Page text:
By Randy De La O
It's funny How things work out in life. Exactly forty years ago this month Rocky was in full production, in both Los Angeles and in Philadelphia. No one, including and especially Sylvester Stallone, had any inkling they were creating an American myth, a story for the ages, a character that would come to embody all the elements of the underdog that just refused to quit. Sylvester Stallone, as the Italian Stallion, Rocky Balboa captured our hearts with his portrayal of a simple and honest man, literally fighting for his spot in the world. When we see a great fight on television where some fighter lays it all on the line, maybe losing early and coming back to score a knockout, someone will almost invariably say, “It was like a Rocky movie!” Rocky and his huge heart have become part of our American lexicon.
Maybe it was that simple naivete of both Stallone and Rocky Balboa that grabbed us. In many ways, metaphorically, the story of Rocky Balboa, is the story of Sylvester Stallone, albeit, in a different arena. Stallone, like Balboa, like all of us, has had his ups and downs, wins and losses, and at times facing criticism, some deserved, some not, but always finding a way to win, and always, against the odds.
We have followed the saga of Rocky from his first fight with Apollo Creed and the ensuing rematch, the loss to Clubber Lang and his struggle to win back the title, we went with him to Russia, during the cold war, when he fought and beat the unbeatable opponent Drago, and as a damaged ex fighter training the unworthy Tommy Gunn, and his “comeback “fight against Mason “The Line” Dixon and finally coming full circle in Creed, as an aging fighter, or more to the point, an aging man, with all the pains and aches and frailties that inevitably come with age, even to an icon like Rocky Balboa.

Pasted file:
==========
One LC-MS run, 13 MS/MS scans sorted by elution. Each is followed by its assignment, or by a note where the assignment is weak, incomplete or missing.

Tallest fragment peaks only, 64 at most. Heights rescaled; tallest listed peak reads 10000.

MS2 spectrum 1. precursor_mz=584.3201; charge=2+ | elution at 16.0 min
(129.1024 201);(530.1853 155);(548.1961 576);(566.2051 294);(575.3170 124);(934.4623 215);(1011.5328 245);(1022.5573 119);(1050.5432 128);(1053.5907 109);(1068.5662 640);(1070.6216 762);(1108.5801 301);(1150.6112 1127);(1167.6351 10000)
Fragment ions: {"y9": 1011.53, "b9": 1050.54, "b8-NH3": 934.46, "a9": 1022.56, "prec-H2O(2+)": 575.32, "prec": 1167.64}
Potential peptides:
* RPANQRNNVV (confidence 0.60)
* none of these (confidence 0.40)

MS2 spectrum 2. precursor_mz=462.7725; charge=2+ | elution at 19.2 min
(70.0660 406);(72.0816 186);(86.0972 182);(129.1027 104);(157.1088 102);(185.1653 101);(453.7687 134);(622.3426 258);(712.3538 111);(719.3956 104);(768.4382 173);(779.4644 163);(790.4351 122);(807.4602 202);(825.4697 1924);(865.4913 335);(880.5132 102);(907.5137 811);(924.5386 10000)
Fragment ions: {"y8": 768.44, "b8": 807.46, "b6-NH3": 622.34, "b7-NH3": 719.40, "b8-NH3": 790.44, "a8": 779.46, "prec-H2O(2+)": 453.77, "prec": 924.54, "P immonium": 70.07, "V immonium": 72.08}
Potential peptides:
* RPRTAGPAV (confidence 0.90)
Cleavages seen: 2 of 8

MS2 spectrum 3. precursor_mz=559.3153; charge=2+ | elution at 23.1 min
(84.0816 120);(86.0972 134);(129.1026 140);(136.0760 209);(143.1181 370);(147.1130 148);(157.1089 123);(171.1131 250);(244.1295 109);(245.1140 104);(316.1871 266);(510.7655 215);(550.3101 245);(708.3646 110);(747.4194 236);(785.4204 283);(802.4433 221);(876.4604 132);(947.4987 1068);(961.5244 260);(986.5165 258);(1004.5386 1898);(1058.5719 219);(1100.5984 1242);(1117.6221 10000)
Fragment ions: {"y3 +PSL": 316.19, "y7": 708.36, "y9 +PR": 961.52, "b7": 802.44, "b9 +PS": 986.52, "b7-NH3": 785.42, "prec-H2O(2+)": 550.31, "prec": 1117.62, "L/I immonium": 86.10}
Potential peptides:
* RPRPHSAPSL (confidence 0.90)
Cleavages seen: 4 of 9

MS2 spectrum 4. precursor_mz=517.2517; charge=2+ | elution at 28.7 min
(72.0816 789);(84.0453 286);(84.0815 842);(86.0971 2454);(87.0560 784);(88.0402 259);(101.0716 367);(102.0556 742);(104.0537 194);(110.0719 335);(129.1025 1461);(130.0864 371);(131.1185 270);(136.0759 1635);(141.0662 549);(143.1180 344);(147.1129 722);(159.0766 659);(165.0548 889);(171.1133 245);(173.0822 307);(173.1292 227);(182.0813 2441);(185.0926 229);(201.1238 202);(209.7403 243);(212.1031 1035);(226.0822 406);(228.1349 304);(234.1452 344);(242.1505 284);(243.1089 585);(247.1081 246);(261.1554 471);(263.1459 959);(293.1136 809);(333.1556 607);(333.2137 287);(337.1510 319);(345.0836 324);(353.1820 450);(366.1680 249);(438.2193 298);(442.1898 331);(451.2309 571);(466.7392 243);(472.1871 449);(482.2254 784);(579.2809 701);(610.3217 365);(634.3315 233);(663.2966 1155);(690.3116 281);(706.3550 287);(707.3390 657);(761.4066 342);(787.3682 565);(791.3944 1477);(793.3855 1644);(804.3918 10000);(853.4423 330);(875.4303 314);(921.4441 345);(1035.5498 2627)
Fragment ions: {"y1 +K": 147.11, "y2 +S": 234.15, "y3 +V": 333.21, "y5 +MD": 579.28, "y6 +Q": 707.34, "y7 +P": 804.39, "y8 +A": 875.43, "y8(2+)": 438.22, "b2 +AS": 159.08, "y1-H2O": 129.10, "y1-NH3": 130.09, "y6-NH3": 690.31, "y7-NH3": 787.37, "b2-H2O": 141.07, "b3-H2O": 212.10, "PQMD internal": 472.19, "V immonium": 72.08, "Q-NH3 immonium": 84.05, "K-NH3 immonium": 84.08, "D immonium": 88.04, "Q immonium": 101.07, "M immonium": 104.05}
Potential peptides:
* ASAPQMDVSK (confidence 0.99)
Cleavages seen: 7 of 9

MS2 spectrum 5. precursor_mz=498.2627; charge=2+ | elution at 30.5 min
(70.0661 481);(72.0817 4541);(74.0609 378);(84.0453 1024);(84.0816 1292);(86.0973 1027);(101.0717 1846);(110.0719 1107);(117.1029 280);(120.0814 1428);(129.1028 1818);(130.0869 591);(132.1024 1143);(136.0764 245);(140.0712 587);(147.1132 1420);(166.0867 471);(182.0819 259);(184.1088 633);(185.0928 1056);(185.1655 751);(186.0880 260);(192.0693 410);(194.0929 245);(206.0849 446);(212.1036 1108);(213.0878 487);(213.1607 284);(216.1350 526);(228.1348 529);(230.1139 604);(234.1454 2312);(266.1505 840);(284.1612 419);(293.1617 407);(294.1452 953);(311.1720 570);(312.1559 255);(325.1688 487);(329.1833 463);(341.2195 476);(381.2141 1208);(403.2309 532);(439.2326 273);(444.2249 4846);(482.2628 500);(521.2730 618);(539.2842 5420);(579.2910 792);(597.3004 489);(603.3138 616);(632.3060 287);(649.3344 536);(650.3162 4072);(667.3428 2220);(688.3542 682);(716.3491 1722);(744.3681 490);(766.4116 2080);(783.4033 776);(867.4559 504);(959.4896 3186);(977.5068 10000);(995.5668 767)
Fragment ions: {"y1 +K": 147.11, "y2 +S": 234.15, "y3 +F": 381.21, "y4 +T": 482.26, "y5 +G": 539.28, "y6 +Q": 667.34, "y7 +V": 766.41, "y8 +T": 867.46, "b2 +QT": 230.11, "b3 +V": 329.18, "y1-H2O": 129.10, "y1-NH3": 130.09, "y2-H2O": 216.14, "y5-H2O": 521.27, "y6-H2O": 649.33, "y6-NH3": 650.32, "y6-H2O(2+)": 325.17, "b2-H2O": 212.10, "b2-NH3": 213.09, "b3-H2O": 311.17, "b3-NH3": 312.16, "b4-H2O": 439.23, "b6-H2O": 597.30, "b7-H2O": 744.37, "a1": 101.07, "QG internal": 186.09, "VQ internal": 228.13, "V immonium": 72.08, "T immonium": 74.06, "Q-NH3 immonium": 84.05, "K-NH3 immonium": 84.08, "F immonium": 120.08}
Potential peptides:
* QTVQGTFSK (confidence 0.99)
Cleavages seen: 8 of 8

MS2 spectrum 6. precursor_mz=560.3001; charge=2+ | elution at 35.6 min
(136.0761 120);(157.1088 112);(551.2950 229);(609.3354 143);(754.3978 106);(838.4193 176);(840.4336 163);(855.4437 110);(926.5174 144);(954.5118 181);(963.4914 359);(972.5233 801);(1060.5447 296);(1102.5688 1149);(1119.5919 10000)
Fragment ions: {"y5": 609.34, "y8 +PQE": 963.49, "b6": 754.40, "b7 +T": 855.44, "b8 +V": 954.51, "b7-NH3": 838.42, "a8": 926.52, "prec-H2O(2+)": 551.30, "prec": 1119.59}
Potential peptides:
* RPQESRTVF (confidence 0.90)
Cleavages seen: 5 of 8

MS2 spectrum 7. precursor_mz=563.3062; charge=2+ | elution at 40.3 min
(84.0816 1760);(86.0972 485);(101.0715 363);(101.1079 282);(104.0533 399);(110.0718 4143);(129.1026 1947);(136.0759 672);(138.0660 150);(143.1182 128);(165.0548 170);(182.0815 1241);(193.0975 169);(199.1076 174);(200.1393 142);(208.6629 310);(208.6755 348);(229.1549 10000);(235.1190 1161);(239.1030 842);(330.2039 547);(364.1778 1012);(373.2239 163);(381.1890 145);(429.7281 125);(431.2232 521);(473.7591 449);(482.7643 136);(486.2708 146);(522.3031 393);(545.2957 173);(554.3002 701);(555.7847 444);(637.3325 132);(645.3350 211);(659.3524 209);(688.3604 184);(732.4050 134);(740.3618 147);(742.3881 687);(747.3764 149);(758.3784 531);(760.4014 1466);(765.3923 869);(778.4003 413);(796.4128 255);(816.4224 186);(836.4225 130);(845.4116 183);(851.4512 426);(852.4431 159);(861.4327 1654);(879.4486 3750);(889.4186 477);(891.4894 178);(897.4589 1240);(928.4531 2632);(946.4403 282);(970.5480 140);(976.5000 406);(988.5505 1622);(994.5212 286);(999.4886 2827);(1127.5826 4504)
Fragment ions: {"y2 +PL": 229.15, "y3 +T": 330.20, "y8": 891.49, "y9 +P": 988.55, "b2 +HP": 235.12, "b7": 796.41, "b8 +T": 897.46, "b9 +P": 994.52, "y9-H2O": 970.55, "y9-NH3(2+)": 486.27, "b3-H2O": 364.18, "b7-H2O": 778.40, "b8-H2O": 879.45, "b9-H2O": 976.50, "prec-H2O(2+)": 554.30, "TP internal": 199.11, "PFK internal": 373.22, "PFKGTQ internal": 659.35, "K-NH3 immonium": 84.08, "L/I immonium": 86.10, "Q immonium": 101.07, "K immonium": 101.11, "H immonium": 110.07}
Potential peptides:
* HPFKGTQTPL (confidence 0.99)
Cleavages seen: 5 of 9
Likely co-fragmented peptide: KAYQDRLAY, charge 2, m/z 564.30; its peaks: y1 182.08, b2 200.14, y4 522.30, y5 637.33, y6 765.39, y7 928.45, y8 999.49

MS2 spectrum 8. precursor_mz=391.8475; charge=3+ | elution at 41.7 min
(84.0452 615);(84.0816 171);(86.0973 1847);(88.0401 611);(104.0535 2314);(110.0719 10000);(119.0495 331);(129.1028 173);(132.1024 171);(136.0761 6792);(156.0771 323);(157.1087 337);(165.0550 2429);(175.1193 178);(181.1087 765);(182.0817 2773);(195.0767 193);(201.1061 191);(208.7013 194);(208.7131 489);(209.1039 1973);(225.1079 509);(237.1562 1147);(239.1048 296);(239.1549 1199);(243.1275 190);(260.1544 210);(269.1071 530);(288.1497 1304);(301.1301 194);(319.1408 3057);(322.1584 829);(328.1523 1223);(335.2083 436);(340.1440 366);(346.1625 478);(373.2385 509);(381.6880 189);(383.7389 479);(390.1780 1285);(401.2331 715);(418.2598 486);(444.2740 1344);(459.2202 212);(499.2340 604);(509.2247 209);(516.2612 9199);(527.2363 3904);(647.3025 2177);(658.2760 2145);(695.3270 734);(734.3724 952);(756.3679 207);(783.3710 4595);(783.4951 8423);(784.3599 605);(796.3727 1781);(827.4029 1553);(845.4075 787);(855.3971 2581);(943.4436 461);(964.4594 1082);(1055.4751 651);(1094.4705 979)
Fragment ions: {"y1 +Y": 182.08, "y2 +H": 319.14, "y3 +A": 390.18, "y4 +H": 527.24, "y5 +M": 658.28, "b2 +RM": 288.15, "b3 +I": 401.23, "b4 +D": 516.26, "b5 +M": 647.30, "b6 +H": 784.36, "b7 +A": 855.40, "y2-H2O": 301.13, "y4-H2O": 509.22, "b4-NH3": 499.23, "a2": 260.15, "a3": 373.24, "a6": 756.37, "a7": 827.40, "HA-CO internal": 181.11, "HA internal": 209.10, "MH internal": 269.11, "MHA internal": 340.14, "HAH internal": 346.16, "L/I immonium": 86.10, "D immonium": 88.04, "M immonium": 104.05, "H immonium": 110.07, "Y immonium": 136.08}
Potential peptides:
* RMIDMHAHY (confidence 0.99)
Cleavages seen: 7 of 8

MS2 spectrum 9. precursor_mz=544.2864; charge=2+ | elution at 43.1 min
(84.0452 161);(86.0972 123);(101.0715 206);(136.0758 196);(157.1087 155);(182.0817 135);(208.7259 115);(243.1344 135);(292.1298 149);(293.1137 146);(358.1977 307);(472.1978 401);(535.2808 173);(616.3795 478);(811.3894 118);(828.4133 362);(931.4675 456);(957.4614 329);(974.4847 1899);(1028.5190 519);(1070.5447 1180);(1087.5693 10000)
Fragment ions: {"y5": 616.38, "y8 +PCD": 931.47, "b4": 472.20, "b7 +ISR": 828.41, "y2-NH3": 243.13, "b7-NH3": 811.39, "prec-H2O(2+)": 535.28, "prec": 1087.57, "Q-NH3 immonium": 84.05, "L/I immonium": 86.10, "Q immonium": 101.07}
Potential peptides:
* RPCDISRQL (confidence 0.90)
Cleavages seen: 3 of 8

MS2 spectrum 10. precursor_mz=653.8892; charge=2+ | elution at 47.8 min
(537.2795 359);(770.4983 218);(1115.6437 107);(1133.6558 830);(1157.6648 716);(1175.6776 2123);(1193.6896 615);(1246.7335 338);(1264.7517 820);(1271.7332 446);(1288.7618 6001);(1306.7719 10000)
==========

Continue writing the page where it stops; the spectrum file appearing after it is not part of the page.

We rooted for Rocky when he wooed the love of his life, Adrian and we grieved with him when he lost his beloved trainer and manager Mickey Goldmill. To be sure, some of the Rocky movies were, as one friend put it to me, “dogs”, but the character, Rocky Balboa, despite going astray at times always came back to who he was, a man and fighter with an indomitable spirit. That same spirit we all want to believe lives inside of us all, waiting for the opportunity to present itself!
Then again, maybe it's just me. Maybe I am just making too much of all of it. It does not matter. I have enjoyed every minute of the Rocky saga. Maybe you just have to know what it feels like to stand in the ring and see your opponent in the opposite corner looking a at you. Maybe you have to know what it's like to lay it all on the line, win, lose or draw. Maybe you just have to know what it's like to be an underdog. I don't know. Maybe you don't have to know any of these things just to appreciate the story of a humbled man that wins it all, and loses it it all.
Rocky won the Oscar for best picture in 1977 (Rocky premiered in 1976) and forty years later despite the odds and the years, Sylvester Stallone wins the Golden Globe for his portrayal of the indomitable Rocky Balboa. Congratulations Sylvester Stallone and thank you for all of it!